The clinical pregnancy and live birth rates of women with intramural fibroids larger than 2 cm and in contact with the endometrium before IVF/ICSI were found to be significantly lower than women without fibroids. If intramural fibroids do not have a connection with the endometrium, it is considered that the chance of adversely affecting fertility is reduced. However, depending on the modulus and stiffness of the fibroid core, an intramural fibroid unrelated to the endometrium may negatively affect receptivity [69]. Actually, intramural fibroids larger than 4 cm may adversely affect fertility even if they do not compress the endometrium. Although removal of intramural fibroids provides some improvement in the fertility outcome, myomectomy does not lead to a significant increase in clinical pregnancy and live birth rates [25, 70, 71]. However, the number of studies on intramural fibroids is limited and their quality is low. In addition to meta-analysis accepting that intramural fibroids negatively affect fertility [36], there is also a meta-analysis reporting that both the presence of intramural fibroids and their surgical removal have no effect on the results of assisted conception treatment [34]. However, the authors claimed that myomectomy did not increase pregnancy rates based on the results of only one study in the meta-analysis [34]. Therefore, data on whether myomectomy restores impaired fertility in women with intramural fibroids is unclear [24, 25, 34, 36]. At this point, receptivity studies have shed light on some vague issues. After studies reporting that intramural fibroids negatively affect endometrial receptivity, it has been suggested that myomectomy may increase fertility outcomes [9, 53]. Makker et al. [53] reported a significant decrease in HOXA10 expression in the presence of intramural fibroids. Since aberrant methylation alters the expression of HOXA gene in the presence of myoma, the decrease in HOXA gene expression may have developed secondary to increased methylation in the target gene. In the endometrium of women with submucosal or intramural fibroids HOXA gene is highly methylated. Methylation of homeobox gene is associated with decreased fertility and implantation failure. Kulp et al. [54] showed that HOXA10 expression decreased in the presence of intramural fibroids and they attributed this decrease to hypermethylation of its promoter region. Sagi-Dain et al. [55] reported that intramural fibroids not distorting the endometrium may lead to spontaneous miscarriage in oocyte donation cycles probably by disrupting endometrial receptivity. In the study conducted by our team, we noted that surgical removal of intramural fibroids led to an increase in the expression of HOXA10 and 11 mRNA [9]. These four studies are critical in showing that endometrial receptivity is impaired in the presence of intramural fibroids. Conversely, study by Horcajadas et al. [42] showed that intramural fibroids not affecting the endometrium change the expression of genes unrelated to implantation. Only one study showed that the expression of receptivity genes increased after removal of intramural fibroids [9]. In other studies, the authors suggested that failed receptivity may improve after myomectomy of intramural fibroids. However, these thoughts were based only on clinical observations and researchers did not evaluate the endometrial receptivity in post-myomectomy period [24, 25].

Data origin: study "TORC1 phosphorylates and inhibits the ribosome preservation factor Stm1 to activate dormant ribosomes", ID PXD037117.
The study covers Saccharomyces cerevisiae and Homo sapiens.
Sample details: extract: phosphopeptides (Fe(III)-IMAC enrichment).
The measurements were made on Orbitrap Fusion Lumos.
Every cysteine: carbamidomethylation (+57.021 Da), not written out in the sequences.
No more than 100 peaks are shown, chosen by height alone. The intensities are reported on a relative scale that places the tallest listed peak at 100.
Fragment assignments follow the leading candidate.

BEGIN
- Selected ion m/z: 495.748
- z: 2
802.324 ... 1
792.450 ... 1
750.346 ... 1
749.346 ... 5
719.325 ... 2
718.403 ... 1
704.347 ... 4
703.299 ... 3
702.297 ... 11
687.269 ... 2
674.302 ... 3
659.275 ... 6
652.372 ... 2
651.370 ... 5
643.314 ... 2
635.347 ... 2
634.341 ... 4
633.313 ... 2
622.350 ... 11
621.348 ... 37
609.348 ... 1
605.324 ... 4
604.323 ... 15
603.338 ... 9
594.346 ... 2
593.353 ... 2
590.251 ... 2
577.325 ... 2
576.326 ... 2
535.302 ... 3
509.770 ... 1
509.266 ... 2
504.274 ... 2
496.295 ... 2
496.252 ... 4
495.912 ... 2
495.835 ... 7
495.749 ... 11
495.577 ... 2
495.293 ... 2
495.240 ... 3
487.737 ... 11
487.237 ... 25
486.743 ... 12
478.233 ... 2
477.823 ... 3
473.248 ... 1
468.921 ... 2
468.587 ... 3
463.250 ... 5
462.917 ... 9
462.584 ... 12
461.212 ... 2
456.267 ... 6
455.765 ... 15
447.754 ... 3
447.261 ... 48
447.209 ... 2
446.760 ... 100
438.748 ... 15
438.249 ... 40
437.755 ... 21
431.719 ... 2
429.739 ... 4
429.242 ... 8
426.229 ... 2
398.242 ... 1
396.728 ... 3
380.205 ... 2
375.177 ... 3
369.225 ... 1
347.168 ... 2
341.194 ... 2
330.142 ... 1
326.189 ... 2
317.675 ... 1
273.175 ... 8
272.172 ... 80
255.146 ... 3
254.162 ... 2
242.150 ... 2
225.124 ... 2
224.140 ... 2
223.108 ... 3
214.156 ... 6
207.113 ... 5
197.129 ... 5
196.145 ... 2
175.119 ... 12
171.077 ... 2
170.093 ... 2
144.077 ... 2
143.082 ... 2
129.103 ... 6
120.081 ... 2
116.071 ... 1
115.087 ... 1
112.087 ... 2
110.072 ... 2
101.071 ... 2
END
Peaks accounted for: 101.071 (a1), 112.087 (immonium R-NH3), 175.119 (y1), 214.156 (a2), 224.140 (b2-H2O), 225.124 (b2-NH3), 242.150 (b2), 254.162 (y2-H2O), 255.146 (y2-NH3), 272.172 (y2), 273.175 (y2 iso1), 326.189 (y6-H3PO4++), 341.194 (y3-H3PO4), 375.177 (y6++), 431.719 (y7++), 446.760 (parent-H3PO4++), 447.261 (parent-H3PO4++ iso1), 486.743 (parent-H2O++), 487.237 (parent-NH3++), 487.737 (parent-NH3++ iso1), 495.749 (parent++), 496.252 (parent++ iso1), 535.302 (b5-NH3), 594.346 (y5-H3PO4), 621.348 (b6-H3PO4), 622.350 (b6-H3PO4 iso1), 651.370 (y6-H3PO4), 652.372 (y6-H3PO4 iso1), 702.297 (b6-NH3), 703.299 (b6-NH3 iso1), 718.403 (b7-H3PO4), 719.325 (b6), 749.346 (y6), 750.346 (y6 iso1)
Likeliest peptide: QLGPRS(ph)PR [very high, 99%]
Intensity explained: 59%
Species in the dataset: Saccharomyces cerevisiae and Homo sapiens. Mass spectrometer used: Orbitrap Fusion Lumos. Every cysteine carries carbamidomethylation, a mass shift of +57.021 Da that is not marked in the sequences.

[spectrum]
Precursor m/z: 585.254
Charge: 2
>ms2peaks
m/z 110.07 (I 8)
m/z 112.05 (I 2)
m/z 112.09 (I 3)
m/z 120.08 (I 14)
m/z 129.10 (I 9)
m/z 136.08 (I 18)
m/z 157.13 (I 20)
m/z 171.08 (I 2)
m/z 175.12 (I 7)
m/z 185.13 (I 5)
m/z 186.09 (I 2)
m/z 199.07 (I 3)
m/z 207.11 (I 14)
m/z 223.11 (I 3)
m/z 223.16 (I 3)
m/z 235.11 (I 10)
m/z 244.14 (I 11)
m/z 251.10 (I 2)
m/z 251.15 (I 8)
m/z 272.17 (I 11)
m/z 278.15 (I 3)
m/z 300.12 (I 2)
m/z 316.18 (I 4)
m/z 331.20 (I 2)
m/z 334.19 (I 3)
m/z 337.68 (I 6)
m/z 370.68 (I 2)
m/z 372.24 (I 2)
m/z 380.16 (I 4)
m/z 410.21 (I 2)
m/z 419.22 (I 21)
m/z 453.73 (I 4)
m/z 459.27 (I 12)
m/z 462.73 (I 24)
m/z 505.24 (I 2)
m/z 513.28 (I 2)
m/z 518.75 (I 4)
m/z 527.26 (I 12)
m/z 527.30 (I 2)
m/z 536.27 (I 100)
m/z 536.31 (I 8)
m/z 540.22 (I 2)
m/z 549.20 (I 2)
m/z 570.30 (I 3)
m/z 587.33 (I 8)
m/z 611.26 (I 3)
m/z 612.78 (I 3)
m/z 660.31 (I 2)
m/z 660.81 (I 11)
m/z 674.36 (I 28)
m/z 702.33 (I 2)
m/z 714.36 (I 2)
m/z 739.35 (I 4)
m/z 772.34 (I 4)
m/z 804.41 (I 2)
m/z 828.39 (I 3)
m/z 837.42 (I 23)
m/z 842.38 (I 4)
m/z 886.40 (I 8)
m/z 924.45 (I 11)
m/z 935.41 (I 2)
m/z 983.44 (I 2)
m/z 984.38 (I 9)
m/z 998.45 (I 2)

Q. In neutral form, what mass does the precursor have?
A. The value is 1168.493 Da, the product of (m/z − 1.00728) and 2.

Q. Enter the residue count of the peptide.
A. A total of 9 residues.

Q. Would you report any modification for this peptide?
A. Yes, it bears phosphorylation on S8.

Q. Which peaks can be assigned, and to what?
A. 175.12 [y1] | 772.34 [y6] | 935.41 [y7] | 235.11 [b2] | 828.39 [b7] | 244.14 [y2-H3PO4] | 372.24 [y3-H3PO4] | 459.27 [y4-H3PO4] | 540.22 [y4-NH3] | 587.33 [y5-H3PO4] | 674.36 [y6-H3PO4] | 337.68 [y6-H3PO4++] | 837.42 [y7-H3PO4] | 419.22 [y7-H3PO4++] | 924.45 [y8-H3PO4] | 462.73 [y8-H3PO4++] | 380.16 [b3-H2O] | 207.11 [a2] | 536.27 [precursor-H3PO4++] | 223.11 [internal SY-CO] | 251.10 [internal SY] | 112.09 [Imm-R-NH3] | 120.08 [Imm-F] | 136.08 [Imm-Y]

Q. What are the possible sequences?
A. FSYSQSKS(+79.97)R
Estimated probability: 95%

Considering the results of the studies so far, we do not have sufficient data to evaluate the endometrial receptivity and make a decision for myomectomy in women who do not have a reason to explain subfertility other than fibroid. A conclusive cause–effect relationship between uterine fibroids and endometrial receptivity requires further investigation. Fibroids that distort the uterine cavity, irrespective whether they are submucous or intramural, may adversely affect receptivity. Although the fibroids are located far from the endometrium, it is possible that the mechanical signals reach the endometrium and become a biological stimulus and affect receptivity [45, 69]. Detection of hypermethylation in the CpG21 region of the HOXA gene in the presence of intramural or submucosal fibroids is an important finding suggesting that fibroids affect the expression of receptivity genes regardless of their location [54]. We can briefly summarize what we can do with the data we have as follows. In subfertile women presenting with fibroid the type, size, and number of fibroids should be determined and classified according to FIGO. The relationship of the fibroid to the endometrium should be particularly noted. In addition to conventional myomectomy indications, the detection of failed expression of receptivity genes may help the surgeon in making the myomectomy decision. In subserous fibroids without significant intramural component, myomectomy is not appropriate to increase fertility. However, in subfertil women with Type 3 or Type 4 fibroid where a clear decision for myomectomy cannot be made, a decision can be strengthened by receptivity tests. In Type 3 fibroids that are in contact with the endometrium, myomectomy may improve fertility outcome. However, in women with Type 4 fibroids who have sonographically or hysteroscopically confirmed that there is no contact with the endometrium, receptivity can be evaluated and a surgical decision should be made accordingly. Consequently, comprehensive studies that allow clinicians to determine which fibroids contribute to infertility or recurrent pregnancy loss are very much needed.